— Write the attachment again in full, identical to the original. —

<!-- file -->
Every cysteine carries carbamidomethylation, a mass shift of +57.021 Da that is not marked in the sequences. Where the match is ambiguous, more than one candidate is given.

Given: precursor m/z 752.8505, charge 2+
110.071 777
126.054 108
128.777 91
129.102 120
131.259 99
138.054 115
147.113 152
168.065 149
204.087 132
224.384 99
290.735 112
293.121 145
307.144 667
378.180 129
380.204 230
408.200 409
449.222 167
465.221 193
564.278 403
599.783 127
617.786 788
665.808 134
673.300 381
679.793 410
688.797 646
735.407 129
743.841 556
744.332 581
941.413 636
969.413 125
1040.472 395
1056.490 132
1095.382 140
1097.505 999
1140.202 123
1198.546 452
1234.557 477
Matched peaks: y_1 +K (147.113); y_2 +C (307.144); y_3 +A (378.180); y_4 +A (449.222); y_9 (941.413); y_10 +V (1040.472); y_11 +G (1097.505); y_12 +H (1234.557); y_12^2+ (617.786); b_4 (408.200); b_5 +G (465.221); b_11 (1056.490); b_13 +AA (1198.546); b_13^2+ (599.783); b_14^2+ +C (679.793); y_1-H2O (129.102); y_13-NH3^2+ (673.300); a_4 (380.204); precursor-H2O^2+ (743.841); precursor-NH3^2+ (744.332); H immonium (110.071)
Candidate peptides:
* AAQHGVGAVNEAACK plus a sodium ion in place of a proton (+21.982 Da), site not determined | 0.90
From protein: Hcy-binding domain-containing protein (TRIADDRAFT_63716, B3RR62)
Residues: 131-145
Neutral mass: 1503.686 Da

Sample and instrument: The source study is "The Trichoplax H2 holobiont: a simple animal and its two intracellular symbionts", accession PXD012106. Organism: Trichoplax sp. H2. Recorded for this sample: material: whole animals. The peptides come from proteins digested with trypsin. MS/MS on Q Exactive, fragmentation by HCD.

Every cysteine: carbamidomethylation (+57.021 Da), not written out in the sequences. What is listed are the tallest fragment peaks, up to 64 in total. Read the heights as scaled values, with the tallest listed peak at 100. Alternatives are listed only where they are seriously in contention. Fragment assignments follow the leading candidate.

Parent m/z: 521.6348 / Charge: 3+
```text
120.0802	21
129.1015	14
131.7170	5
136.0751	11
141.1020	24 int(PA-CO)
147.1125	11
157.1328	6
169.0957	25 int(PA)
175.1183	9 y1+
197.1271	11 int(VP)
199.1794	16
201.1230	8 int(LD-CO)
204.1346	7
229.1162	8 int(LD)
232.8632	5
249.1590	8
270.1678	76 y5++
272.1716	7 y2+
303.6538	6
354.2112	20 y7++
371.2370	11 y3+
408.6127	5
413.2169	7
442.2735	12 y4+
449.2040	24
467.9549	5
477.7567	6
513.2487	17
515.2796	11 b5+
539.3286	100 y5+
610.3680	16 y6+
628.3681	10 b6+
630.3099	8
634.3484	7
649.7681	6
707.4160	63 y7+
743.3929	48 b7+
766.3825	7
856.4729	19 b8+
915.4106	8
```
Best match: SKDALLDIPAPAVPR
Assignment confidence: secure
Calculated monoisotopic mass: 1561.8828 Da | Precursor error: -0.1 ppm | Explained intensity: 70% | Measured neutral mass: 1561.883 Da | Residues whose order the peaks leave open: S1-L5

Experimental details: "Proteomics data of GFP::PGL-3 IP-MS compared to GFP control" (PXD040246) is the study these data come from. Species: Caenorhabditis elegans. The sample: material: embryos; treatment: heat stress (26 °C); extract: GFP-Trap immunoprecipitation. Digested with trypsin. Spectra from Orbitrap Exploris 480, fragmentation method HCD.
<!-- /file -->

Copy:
Every cysteine carries carbamidomethylation, a mass shift of +57.021 Da that is not marked in the sequences. Where the match is ambiguous, more than one candidate is given.

Given: precursor m/z 752.8505, charge 2+
110.071 777
126.054 108
128.777 91
129.102 120
131.259 99
138.054 115
147.113 152
168.065 149
204.087 132
224.384 99
290.735 112
293.121 145
307.144 667
378.180 129
380.204 230
408.200 409
449.222 167
465.221 193
564.278 403
599.783 127
617.786 788
665.808 134
673.300 381
679.793 410
688.797 646
735.407 129
743.841 556
744.332 581
941.413 636
969.413 125
1040.472 395
1056.490 132
1095.382 140
1097.505 999
1140.202 123
1198.546 452
1234.557 477
Matched peaks: y_1 +K (147.113); y_2 +C (307.144); y_3 +A (378.180); y_4 +A (449.222); y_9 (941.413); y_10 +V (1040.472); y_11 +G (1097.505); y_12 +H (1234.557); y_12^2+ (617.786); b_4 (408.200); b_5 +G (465.221); b_11 (1056.490); b_13 +AA (1198.546); b_13^2+ (599.783); b_14^2+ +C (679.793); y_1-H2O (129.102); y_13-NH3^2+ (673.300); a_4 (380.204); precursor-H2O^2+ (743.841); precursor-NH3^2+ (744.332); H immonium (110.071)
Candidate peptides:
* AAQHGVGAVNEAACK plus a sodium ion in place of a proton (+21.982 Da), site not determined | 0.90
From protein: Hcy-binding domain-containing protein (TRIADDRAFT_63716, B3RR62)
Residues: 131-145
Neutral mass: 1503.686 Da

Sample and instrument: The source study is "The Trichoplax H2 holobiont: a simple animal and its two intracellular symbionts", accession PXD012106. Organism: Trichoplax sp. H2. Recorded for this sample: material: whole animals. The peptides come from proteins digested with trypsin. MS/MS on Q Exactive, fragmentation by HCD.

Every cysteine: carbamidomethylation (+57.021 Da), not written out in the sequences. What is listed are the tallest fragment peaks, up to 64 in total. Read the heights as scaled values, with the tallest listed peak at 100. Alternatives are listed only where they are seriously in contention. Fragment assignments follow the leading candidate.

Parent m/z: 521.6348 / Charge: 3+
```text
120.0802	21
129.1015	14
131.7170	5
136.0751	11
141.1020	24 int(PA-CO)
147.1125	11
157.1328	6
169.0957	25 int(PA)
175.1183	9 y1+
197.1271	11 int(VP)
199.1794	16
201.1230	8 int(LD-CO)
204.1346	7
229.1162	8 int(LD)
232.8632	5
249.1590	8
270.1678	76 y5++
272.1716	7 y2+
303.6538	6
354.2112	20 y7++
371.2370	11 y3+
408.6127	5
413.2169	7
442.2735	12 y4+
449.2040	24
467.9549	5
477.7567	6
513.2487	17
515.2796	11 b5+
539.3286	100 y5+
610.3680	16 y6+
628.3681	10 b6+
630.3099	8
634.3484	7
649.7681	6
707.4160	63 y7+
743.3929	48 b7+
766.3825	7
856.4729	19 b8+
915.4106	8
```
Best match: SKDALLDIPAPAVPR
Assignment confidence: secure
Calculated monoisotopic mass: 1561.8828 Da | Precursor error: -0.1 ppm | Explained intensity: 70% | Measured neutral mass: 1561.883 Da | Residues whose order the peaks leave open: S1-L5

Experimental details: "Proteomics data of GFP::PGL-3 IP-MS compared to GFP control" (PXD040246) is the study these data come from. Species: Caenorhabditis elegans. The sample: material: embryos; treatment: heat stress (26 °C); extract: GFP-Trap immunoprecipitation. Digested with trypsin. Spectra from Orbitrap Exploris 480, fragmentation method HCD.